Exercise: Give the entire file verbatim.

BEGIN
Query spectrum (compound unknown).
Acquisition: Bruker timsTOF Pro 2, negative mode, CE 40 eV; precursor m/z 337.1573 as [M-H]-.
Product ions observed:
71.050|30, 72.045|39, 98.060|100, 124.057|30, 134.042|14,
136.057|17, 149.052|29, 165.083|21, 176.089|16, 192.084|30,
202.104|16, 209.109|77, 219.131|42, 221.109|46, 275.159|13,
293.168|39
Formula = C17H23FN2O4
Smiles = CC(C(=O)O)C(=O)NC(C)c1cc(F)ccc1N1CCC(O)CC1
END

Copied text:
Query spectrum (compound unknown).
Acquisition: Bruker timsTOF Pro 2, negative mode, CE 40 eV; precursor m/z 337.1573 as [M-H]-.
Product ions observed:
71.050|30, 72.045|39, 98.060|100, 124.057|30, 134.042|14,
136.057|17, 149.052|29, 165.083|21, 176.089|16, 192.084|30,
202.104|16, 209.109|77, 219.131|42, 221.109|46, 275.159|13,
293.168|39
Formula = C17H23FN2O4
Smiles = CC(C(=O)O)C(=O)NC(C)c1cc(F)ccc1N1CCC(O)CC1